SOLIMAN M. SANTOS, JR. is a municipal-level judge covering three rural towns in Camarines Sur. He once taught an undergraduate subject on Rizal while he was still a law student at the University of Nueva Caceres. His continuing interest in Philippine history is reflected in his work. Among others, he and literature professor Paz Verdades Martinez-Santos were co-editors of Militant But Groovy: Stories of Samahang Demokratiko ng Kabataan (2008) and co-authors of Primed and Purposeful: Armed Groups and Human Security Efforts in the Philippines (2010). This piece was published in the June 27, 2011 edition of the BusinessWorld, pages S1/4 to S1/5.
Sison continued, focusing on Rizal’s two novels and the question of reform or revolution: “When Rizal wrote his masterworks, Noli Me Tangere and El Filibusterismo, he explored the possibility of reform first and, upon exhausting that possibility within the colonial framework, he also explored the possibility of revolution…In the Fili, Rizal exposes thoroughly and systematically the decadence of the system as the beginning of a revolutionary situation.”
Sison, however, does not go as far as categorizing Rizal as a revolutionary, as does Jesuit historian John N. Schumacher. Schumacher, in his article “Rizal the Revolutionary and the Ateneo” in the journal Philippine Studies, says “what makes Rizal a revolutionary is the fact that he wanted not only to reform, repress, do away with, the abuses from which his people suffered; he wanted to change the Filipinos themselves, the very structure of the society in which he lived.” That Rizal “looked…to the creation of a just society in which the rights of all would be respected”, according to Schumacher, “is another reason why Rizal was a revolutionary, and one can even say a radical revolutionary… Rizal’s thoughts will continue to be subversive of all societies which fail to bring justice and freedom to the Filipino people.” Indeed, the debate whether Rizal was a reformist or a revolutionary also depends on one’s definition of revolution, as in the EDSA Revolution.
Sison the Radical Revolutionary is surprisingly not as harsh on Rizal the Liberal reformist as is nationalist historian Renato Constantino. Constantino’s two major essays on Rizal are “Our Task: To Make Rizal Obsolete” in his book The Filipinos in the Philippines and “Veneration Without Understanding” in his book Dissent and Counter-Consciousness. The titles are indication enough of Constantino’s critical attitude towards Rizal. “To make Rizal obsolete” is not as irreverent as it sounds. On the contrary, it is actually a compliment to Rizal: “When a new generation of Filipinos will be able to read Rizal as a mirror of our past and not as a reproach to our social present, only then can we say that we have truly honored Rizal because we have made him obsolete by completing his work. . . . .A reorientation of our ways and of our thoughts along nationalist lines will fulfill the dreams of Rizal and at the same time make them obsolete as goals because the dream will have become a reality.”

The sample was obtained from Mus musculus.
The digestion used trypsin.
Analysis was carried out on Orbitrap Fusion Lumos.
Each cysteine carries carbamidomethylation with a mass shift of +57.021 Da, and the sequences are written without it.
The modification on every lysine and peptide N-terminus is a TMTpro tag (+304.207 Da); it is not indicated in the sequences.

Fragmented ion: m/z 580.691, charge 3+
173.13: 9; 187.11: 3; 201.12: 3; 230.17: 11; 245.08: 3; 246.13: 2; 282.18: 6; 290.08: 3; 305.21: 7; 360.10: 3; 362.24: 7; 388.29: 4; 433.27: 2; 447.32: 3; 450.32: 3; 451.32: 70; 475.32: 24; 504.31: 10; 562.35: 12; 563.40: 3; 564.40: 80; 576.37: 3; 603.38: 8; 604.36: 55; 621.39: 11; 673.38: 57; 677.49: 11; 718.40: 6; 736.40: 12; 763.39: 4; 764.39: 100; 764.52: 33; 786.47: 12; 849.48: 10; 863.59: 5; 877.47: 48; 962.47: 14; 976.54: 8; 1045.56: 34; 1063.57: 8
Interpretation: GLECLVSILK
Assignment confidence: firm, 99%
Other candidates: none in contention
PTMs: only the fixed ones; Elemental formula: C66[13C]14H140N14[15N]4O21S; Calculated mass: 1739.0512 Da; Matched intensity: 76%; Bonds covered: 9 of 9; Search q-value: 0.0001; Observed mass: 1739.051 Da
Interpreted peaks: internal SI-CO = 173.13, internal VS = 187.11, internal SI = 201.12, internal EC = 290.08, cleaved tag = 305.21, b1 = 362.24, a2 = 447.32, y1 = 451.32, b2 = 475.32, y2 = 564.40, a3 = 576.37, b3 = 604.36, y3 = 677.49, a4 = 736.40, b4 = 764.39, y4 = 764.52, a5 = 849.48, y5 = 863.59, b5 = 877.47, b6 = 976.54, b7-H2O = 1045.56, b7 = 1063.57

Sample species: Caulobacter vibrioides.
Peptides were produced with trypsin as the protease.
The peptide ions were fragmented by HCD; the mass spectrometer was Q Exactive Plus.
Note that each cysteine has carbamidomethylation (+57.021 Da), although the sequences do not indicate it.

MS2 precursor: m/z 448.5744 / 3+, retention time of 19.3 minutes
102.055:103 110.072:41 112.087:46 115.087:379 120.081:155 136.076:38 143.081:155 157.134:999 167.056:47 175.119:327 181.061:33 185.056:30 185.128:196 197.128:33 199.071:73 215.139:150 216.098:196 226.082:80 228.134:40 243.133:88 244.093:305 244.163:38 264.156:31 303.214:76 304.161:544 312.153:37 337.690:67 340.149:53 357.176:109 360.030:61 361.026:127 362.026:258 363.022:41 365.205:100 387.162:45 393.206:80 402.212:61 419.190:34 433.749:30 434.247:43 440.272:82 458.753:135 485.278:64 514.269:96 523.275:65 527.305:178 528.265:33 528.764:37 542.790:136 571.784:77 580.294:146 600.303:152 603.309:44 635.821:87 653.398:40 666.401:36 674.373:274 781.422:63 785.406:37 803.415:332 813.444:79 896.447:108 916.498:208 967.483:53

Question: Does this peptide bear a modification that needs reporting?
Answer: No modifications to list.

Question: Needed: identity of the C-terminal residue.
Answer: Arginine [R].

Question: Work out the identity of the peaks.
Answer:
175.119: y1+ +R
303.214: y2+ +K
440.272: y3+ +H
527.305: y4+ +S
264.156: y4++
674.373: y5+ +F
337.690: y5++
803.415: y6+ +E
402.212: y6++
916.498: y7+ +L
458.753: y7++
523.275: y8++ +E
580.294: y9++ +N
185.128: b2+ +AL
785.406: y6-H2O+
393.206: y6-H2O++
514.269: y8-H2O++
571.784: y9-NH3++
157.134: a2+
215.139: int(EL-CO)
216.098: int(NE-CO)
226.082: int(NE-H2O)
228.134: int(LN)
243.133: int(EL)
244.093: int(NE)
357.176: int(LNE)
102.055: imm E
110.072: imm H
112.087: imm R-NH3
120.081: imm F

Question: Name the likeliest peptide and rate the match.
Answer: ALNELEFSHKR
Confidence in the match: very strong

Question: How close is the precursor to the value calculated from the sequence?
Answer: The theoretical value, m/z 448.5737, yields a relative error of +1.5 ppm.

In “Veneration Without Understanding,” Constantino excoriates Rizal for having repudiated the Revolution. He does not mince words: “those words were treasonous in the light of the Filipinos’ struggle against Spain. Rizal repudiated the one act which really synthesized our nationalist aspirations, and yet we consider him a nationalist leader… The exposure of his weaknesses and limitations will also mean our liberation, for he has, to a certain extent, become part of the superstructure that supports present consciousness… for Rizal repudiated real decolonization… His class position, his upbringing, and his foreign education were profound influences which constituted a limitation on his understanding of his countrymen.”
Sison is also critical in his evaluation of Rizal. His main criticisms of Rizal, other than betrayal of the Revolution, are failure to state categorically the need for revolutionary armed struggle to effect separation from Spain, putting his trust in the enemy and the naïve hope that he would work for the cause of the nation in the open and in the city. Sison’s holding Rizal up to the standard of Maoist protracted people’s war is anachronistic and thus unfair. This author has a separate reading of Rizal’s “Mi Ultimo Adios” as finally embracing the Katipunan and the Philippine Revolution of 1896.
Like Rizal, Sison’s career is not only political but also literary. Both are thinkers, organizers and writers, in varying degrees. In a post-release interview with Midweek, Sison was asked about literature and revolutionary politics. His answer: “And you know, I think it is a requirement for revolutionary leadership to have a literary imagination. The scientific mind is important in analyzing given facts. But to be able to anticipate what will happen next, you need literary imagination….With imagination, you create something new.” If Rizal is required reading for Filipino students, more so should it be for Filipino revolutionaries, going by the example of Jose Ma. Sison. But Rizal’s novels do not appear to be “required reading” in the CPP, unlike they were in the Katipunan, at least they were in the book list and collection of its Supremo Andres Bonifacio.